The accepted answer is incorrect. You can use bind, call and apply with constructors to create new constructors just fine -- the only problem in your test is that you've forgotten that bind.apply and bind.call are applying and calling bind, not the constructor itself, so you gave the wrong arguments.
f = Date.bind(null, 2000,0,1)
g = Function.bind.call(Date, null, 2000, 0, 1)
h = Function.bind.apply(Date, [ null, 2000, 0, 1 ])
new f() //=> Sat Jan 01 2000 00:00:00 GMT-0500 (EST)
new g() //=> Sat Jan 01 2000 00:00:00 GMT-0500 (EST)
new h() //=> Sat Jan 01 2000 00:00:00 GMT-0500 (EST)
All three are
Call's arguments are the execution context followed by the arguments to apply.
Apply's arguments are the execution context and an array of arguments.
Bind's arguments are the execution context followed by the arguments to bind.
So the arguments to apply, for example, are the context for which to apply bind (Date) followed by an array which is the arguments for bind (so the first array member is the bind's context argument). This is why it's confusing to call or apply bind; it feels strange to supply context arguments to both.
Note that, when using bind with constructors, the context argument is always ignored because 'new' explicitly creates a new context. I use null when the context argument is irrelevant to keep that clear, but it can be anything.
Meanwhile, apply and call in these examples do need to know that the context in which they are to apply/call bind is the Date function. I switched 'Date' to 'Function' where possible to help illuminate what is actually supplying context where. When we call apply or call on Date.bind, we are really calling apply or call on the bind method unattached to the Date object. The bind method in such a case could come from any function at all. It could be Number.bind.call(Date, null, 2000, 0, 1) and the result would be exactly the same.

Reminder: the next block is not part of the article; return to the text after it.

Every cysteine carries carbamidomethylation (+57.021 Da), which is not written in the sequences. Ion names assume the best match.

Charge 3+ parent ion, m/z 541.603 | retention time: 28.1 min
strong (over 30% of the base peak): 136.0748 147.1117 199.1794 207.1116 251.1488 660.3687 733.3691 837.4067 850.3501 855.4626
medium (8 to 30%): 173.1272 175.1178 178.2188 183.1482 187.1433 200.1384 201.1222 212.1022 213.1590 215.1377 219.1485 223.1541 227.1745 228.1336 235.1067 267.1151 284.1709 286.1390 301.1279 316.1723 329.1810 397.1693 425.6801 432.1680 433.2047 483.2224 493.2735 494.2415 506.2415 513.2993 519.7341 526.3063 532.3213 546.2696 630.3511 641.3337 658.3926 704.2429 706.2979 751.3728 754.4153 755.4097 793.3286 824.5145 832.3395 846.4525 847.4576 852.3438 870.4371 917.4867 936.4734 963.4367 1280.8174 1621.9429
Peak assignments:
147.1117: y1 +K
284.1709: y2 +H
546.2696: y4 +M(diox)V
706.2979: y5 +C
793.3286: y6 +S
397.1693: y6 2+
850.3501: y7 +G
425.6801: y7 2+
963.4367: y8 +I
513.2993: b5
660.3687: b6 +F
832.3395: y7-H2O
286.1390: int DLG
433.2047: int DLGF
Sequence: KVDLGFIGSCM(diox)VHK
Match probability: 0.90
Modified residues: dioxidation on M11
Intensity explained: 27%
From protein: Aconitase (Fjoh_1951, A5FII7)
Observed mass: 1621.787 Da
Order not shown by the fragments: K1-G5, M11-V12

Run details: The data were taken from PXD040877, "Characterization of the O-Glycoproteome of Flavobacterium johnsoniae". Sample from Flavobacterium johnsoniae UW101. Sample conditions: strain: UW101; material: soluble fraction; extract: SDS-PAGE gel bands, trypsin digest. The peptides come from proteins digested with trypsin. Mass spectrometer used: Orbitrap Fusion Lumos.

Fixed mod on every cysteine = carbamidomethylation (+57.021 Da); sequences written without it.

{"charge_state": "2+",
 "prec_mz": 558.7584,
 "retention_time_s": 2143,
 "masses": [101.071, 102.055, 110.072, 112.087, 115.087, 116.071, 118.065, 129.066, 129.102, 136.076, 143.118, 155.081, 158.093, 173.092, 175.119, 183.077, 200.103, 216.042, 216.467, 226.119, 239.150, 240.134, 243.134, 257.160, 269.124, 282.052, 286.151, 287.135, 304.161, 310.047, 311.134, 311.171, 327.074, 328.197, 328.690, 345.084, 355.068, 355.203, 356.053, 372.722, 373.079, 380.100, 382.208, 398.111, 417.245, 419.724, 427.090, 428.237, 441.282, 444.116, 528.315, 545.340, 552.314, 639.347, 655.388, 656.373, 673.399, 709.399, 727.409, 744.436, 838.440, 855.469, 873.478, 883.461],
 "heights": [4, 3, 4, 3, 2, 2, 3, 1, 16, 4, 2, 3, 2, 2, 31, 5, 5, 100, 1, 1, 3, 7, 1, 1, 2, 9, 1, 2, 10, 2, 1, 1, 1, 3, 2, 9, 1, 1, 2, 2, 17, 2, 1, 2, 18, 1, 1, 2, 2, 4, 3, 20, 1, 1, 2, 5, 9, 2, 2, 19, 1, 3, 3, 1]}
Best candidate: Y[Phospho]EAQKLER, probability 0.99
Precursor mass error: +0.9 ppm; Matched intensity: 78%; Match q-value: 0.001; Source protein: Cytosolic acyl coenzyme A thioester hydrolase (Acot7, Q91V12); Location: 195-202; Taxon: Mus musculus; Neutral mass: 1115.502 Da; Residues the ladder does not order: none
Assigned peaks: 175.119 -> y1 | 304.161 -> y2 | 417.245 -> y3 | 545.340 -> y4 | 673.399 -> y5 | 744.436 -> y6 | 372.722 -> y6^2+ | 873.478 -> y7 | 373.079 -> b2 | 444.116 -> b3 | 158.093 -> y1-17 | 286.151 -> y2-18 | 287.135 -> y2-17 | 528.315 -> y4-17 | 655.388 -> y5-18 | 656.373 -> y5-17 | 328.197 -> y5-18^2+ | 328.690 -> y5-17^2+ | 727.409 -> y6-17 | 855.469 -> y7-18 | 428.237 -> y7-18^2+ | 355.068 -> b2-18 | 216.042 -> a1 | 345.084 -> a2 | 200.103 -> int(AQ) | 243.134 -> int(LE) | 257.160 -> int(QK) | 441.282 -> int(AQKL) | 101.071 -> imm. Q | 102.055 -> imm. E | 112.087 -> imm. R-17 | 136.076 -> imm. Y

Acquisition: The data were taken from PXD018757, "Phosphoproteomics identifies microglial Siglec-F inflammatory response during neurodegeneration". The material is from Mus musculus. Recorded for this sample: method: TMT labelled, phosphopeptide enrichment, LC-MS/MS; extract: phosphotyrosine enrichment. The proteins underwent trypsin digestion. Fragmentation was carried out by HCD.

If it's not obvious why, consider the difference between the following examples:
var noLongerAMethod = context.method;
In the second case, the method has been divorced from its original context (...unless it was previously bound) and will behave differently if it was relying on 'this' internally. When we pull bind off any given function as a property, rather than executing it directly, it is simply another pointer to the generic bind method on Function.prototype.
Personally I don't think I've ever needed to call or apply bind, and it's hard to imagine a situation for which it would be a good solution, but binding constructors to create new constructors is something I've found very useful on occasion. In any case it's a fun puzzle.